David Obolewicz earned his MS in Geochemistry, Mining Geology from Montana Tech in Butte, MT, in 1978. His Master’s Thesis was Geology and Geochemistry of Highland Mountains in Highland, MT. Before that, he received his BS in Meteorology from the Hawaii Institute of Geophysics in Honolulu, HI in 1970.
Along the way, he's completed several professional development courses including core courses toward his MBA at the University of Alaska, Anchorage, AK; strategic alliances and negotiating techniques from the Darden School of Business in Charlottesville, VA; project management, risk analysis and estimating at the BP Management Training Center in Houston, TX; group dynamics, managing difficult people, personal development and interpersonal communication from ARCO Training and Research Centers in Plano, TX and Los Angeles, CA.
As an Adjunct Professor at Keene State his major focus has been on the instruction of earth sciences and advanced courses in economic geology, physical geology, paleoclimates/modern climates and meteorology.
In addition, Mr. Obolewicz taught Environmental Issues and business at Southern New Hampshire University , a course set-aside for 3-year honors business students. The class involved rigorous debates among students and teacher regarding vital environmental issues and how they impact business. He also taught Energy and Society with the focus on alternative energy solutions, politics and science surrounding such issues.
Further, he's mentored "gifted" mathematics and science students at Bow Memorial School in Bow, NH. That job entailed developing, implementing and teaching 7th and 8th grade students how engineering, construction and business dovetail to produce marketable products.
While working as a project control manager at ARCO, BP-Amoco in Anchorage, he managed a team of professionals responsible for the financial control, estimates, critical path scheduling, risk assessment/benefits analysis, structuring of contractor alliances, negotiating contract terms and incentives for oil/gas field construction projects on the North Slope of Alaska.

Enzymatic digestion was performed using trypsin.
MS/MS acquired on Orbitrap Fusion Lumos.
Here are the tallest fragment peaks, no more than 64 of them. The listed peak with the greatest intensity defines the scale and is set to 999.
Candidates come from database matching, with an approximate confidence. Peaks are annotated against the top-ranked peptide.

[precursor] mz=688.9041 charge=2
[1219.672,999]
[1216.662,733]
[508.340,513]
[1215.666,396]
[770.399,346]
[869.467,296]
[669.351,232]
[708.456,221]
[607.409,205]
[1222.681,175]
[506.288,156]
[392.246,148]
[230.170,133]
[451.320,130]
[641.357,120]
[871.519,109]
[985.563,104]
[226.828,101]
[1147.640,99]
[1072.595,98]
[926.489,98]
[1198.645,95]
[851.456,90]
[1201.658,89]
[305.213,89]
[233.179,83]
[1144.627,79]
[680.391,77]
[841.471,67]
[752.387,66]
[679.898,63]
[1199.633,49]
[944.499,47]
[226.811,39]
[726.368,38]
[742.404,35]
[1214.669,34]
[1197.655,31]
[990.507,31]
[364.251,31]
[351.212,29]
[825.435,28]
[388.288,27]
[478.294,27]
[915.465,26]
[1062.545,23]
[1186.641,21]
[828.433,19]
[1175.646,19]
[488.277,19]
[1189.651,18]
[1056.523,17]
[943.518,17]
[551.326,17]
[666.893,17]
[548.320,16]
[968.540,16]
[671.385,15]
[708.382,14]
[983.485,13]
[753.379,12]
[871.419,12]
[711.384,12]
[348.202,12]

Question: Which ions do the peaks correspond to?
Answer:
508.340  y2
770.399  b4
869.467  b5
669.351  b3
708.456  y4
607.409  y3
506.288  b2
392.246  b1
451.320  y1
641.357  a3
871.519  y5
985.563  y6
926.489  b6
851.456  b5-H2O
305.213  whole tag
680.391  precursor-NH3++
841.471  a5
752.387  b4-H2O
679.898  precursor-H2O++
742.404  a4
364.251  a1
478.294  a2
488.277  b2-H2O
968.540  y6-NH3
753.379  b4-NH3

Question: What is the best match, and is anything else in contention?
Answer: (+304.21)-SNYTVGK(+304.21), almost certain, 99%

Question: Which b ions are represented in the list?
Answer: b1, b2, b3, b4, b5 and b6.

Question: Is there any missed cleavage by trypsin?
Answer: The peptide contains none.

As a control accountant and business analyst with ARCO Alaska, Mr. Obolewicz was a team leader on joint venture field audits. His primary task was to review and analyze the legitimacy of joint venture capital and expense charges claimed against oil field capital, exploration and business operations. Part of his job was negotiating terms to settle disputed charges as well as developing and tracking staff and operations budgets and initiating economic cost benefit studies for capital projects. Mr. Obolewicz also worked as a project geologist/geochemist for Anaconda Minerals which operated in the USA, Australia and Mexico. There, he was responsible for developing and implementing base/precious metal exploration programs in the United States, Canada, Mexico and Australia using cutting edge technology in geochemistry, geophysics and geotectonics. As part of the job, he led exploration teams to remote and physically challenging regions of the world and was part of project teams that developed mine and mill sites. From there, he generated feasibility studies that fully examined return-on-capital employed. This incorporated many variables including market demand, bringing goods to market, site infrastructure, power generation, site development, mill design, milling as a stand-alone, raising of capital, labor and cultural issues, safety and all environmental impacts.
As if that wasn't enough, he also was a teacher assistant at Montana Tech in Butte and was a high school Physics teacher in Eldred, NY.
In his personal life, Obolewicz says his children are his number one priority. He also enjoys hiking, camping, boating, travel landscape architecture, model rocketry and railroading, fly-fishing, mineral collecting and target shooting.
He is a past member of Rotary International and the Bow Planning Board. He's also coached youth sports teams, was a volunteer in schools for teaching purposes and extremely active with his children’s sports clubs, fund raising, training and tournaments.